"Amidst heathland, between Gaelen and Schleper, lays in Kirchspiel Bokeloh the village Doergen, which is often forgotten due to its remote location. However, its history starts as early as we know particulars about the Ems-area."

This is the beginning of an essay published in the magazine "Mein Emsland" (My Emsland) in 1937. With its 139 inhabitants it is one of the smallest villages belonging to Haseluenne.
The village is one of the oldest proven settlements. Already in 854 the name Deringon appears. Lagemann writes in the above-cited essay that a document dating shortly before 1000 mentions Great and Little Doergen. The name Doergen stems from the word derigun, meaning black and brown peaty earth of mouldered marsh plants that grow in brackish water. Abels, who summarized the meanings of the villages' names in the Emsland, states that derigon could mean that the place was owned by the "derig". Around 1160 the village was called Doringem.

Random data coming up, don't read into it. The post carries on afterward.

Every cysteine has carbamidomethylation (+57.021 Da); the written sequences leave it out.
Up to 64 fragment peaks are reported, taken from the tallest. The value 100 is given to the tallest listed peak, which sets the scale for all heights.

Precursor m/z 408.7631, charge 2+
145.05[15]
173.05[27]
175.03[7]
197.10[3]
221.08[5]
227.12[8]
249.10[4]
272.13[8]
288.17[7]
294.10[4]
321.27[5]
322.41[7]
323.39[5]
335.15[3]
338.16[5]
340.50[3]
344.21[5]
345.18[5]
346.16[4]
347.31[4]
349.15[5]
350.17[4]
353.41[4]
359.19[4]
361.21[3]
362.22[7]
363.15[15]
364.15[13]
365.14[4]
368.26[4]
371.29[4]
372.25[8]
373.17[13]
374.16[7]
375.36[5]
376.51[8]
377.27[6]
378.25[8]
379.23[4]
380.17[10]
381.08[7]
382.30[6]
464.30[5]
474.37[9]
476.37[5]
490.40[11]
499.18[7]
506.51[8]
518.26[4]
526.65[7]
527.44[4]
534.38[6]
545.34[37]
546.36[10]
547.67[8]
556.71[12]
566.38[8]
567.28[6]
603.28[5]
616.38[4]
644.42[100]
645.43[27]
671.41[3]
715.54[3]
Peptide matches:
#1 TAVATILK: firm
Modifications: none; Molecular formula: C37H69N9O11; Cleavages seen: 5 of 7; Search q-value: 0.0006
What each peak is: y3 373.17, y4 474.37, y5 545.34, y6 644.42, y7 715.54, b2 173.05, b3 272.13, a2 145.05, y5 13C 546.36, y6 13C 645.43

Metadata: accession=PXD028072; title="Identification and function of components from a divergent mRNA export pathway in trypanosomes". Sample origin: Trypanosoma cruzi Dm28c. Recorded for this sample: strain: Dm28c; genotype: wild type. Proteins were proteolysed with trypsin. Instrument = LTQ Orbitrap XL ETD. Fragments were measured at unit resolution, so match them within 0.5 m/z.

Doergen consists of Great Doergen, Little Doergen, Doergener Field and a part of the "Schleper". Doergen's farms have a long history. Though the village was located aside of the military road it did not stay unaffected by history. In 1795 when the allies against the French placed troupes at the rivers Ems and Hase in order to keep the French from crossing the Ems, Doergen suffered much. In remembrance of the liberty wars following later, a memorial was built on December 18, 1913. This memorial still exists today. It is made of foundlings and forms a pyramid. It is located aside of the military road at the borderline to Bokeloh.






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